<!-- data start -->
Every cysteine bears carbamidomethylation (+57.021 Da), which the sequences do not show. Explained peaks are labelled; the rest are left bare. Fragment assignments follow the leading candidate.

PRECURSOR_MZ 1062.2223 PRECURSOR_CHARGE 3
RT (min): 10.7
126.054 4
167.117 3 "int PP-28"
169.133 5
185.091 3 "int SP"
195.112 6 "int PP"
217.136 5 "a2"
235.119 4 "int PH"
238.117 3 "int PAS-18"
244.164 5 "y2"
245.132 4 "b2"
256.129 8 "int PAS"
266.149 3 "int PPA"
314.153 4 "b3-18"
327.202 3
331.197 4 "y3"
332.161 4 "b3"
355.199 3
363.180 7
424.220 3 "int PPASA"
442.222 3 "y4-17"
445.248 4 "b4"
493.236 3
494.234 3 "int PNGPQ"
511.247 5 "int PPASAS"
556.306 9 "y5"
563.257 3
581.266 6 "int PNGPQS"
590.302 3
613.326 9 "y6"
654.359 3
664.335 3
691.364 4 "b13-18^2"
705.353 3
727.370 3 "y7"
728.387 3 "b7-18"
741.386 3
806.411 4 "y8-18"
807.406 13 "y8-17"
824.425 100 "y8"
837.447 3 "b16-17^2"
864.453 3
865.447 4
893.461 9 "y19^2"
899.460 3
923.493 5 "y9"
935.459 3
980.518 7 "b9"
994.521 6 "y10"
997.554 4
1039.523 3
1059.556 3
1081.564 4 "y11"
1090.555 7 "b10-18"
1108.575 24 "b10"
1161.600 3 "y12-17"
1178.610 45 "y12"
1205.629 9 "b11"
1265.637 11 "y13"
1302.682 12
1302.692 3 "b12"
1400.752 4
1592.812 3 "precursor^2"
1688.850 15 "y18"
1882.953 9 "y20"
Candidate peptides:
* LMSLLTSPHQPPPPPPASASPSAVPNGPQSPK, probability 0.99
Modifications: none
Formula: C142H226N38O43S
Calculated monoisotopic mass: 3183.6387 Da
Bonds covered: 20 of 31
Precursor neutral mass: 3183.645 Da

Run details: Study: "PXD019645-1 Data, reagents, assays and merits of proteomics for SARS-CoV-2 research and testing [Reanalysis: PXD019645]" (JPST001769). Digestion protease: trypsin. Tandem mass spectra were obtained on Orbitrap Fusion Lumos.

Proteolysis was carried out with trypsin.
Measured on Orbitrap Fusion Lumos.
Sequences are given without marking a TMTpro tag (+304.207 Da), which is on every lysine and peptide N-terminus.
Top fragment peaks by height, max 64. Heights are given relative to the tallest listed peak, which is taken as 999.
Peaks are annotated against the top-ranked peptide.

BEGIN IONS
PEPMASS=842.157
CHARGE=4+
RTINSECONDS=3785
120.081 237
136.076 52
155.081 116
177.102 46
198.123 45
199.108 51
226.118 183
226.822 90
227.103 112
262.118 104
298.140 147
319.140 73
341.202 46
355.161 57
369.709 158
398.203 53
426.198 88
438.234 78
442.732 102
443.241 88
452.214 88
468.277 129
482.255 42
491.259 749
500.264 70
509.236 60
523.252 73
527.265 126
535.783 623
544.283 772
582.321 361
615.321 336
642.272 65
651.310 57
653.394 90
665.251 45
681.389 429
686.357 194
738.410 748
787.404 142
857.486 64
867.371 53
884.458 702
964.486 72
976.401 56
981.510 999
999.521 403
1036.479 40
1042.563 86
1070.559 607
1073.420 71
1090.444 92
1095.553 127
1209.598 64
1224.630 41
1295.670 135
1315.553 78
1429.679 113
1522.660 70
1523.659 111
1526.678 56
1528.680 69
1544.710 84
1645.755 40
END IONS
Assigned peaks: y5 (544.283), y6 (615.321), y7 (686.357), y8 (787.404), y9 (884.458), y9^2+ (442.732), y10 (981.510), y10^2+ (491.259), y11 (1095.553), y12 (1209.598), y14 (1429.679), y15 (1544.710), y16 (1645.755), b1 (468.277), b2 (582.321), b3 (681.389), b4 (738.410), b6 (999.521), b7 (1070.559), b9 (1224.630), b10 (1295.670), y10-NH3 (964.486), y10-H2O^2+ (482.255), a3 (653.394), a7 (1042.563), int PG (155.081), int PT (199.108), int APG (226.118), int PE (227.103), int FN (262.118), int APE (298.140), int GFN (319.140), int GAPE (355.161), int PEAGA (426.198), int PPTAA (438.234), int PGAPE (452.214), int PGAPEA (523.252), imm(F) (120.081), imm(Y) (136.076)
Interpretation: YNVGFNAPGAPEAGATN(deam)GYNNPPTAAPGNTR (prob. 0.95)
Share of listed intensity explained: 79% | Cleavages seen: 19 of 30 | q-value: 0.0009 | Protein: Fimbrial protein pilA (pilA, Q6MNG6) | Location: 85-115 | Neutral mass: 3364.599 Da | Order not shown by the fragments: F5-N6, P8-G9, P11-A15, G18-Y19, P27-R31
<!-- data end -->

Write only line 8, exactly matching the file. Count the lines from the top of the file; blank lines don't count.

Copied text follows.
195.112 6 "int PP"